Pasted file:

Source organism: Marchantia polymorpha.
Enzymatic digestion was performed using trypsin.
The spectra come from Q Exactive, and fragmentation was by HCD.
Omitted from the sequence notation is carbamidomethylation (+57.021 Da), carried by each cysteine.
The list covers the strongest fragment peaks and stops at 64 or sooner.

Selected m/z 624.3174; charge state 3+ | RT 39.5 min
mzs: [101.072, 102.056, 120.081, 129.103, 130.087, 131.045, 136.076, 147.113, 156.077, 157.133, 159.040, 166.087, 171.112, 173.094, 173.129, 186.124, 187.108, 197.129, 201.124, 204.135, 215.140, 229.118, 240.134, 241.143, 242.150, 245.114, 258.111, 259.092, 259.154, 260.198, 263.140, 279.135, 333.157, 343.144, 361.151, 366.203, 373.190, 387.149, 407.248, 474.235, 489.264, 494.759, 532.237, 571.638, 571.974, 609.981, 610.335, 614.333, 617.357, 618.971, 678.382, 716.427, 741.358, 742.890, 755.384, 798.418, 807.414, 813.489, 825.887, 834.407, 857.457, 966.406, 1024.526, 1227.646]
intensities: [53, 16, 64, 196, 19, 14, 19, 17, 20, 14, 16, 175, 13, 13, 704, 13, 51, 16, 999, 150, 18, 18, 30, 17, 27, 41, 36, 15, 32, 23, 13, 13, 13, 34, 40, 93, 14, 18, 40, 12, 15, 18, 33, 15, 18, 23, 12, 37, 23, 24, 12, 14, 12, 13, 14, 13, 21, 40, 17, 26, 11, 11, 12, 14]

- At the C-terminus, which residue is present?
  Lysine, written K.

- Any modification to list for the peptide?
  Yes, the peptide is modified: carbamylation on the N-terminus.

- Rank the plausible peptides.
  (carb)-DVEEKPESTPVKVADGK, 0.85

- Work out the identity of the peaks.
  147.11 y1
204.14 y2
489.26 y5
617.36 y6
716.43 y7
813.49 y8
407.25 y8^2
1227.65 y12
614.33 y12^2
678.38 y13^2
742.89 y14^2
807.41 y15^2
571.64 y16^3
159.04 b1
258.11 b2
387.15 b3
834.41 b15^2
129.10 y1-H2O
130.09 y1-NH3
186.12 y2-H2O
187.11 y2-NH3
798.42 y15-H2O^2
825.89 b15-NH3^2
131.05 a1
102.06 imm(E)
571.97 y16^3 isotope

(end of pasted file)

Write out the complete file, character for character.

Source organism: Marchantia polymorpha.
Enzymatic digestion was performed using trypsin.
The spectra come from Q Exactive, and fragmentation was by HCD.
Omitted from the sequence notation is carbamidomethylation (+57.021 Da), carried by each cysteine.
The list covers the strongest fragment peaks and stops at 64 or sooner.

Selected m/z 624.3174; charge state 3+ | RT 39.5 min
mzs: [101.072, 102.056, 120.081, 129.103, 130.087, 131.045, 136.076, 147.113, 156.077, 157.133, 159.040, 166.087, 171.112, 173.094, 173.129, 186.124, 187.108, 197.129, 201.124, 204.135, 215.140, 229.118, 240.134, 241.143, 242.150, 245.114, 258.111, 259.092, 259.154, 260.198, 263.140, 279.135, 333.157, 343.144, 361.151, 366.203, 373.190, 387.149, 407.248, 474.235, 489.264, 494.759, 532.237, 571.638, 571.974, 609.981, 610.335, 614.333, 617.357, 618.971, 678.382, 716.427, 741.358, 742.890, 755.384, 798.418, 807.414, 813.489, 825.887, 834.407, 857.457, 966.406, 1024.526, 1227.646]
intensities: [53, 16, 64, 196, 19, 14, 19, 17, 20, 14, 16, 175, 13, 13, 704, 13, 51, 16, 999, 150, 18, 18, 30, 17, 27, 41, 36, 15, 32, 23, 13, 13, 13, 34, 40, 93, 14, 18, 40, 12, 15, 18, 33, 15, 18, 23, 12, 37, 23, 24, 12, 14, 12, 13, 14, 13, 21, 40, 17, 26, 11, 11, 12, 14]

- At the C-terminus, which residue is present?
  Lysine, written K.

- Any modification to list for the peptide?
  Yes, the peptide is modified: carbamylation on the N-terminus.

- Rank the plausible peptides.
  (carb)-DVEEKPESTPVKVADGK, 0.85

- Work out the identity of the peaks.
  147.11 y1
204.14 y2
489.26 y5
617.36 y6
716.43 y7
813.49 y8
407.25 y8^2
1227.65 y12
614.33 y12^2
678.38 y13^2
742.89 y14^2
807.41 y15^2
571.64 y16^3
159.04 b1
258.11 b2
387.15 b3
834.41 b15^2
129.10 y1-H2O
130.09 y1-NH3
186.12 y2-H2O
187.11 y2-NH3
798.42 y15-H2O^2
825.89 b15-NH3^2
131.05 a1
102.06 imm(E)
571.97 y16^3 isotope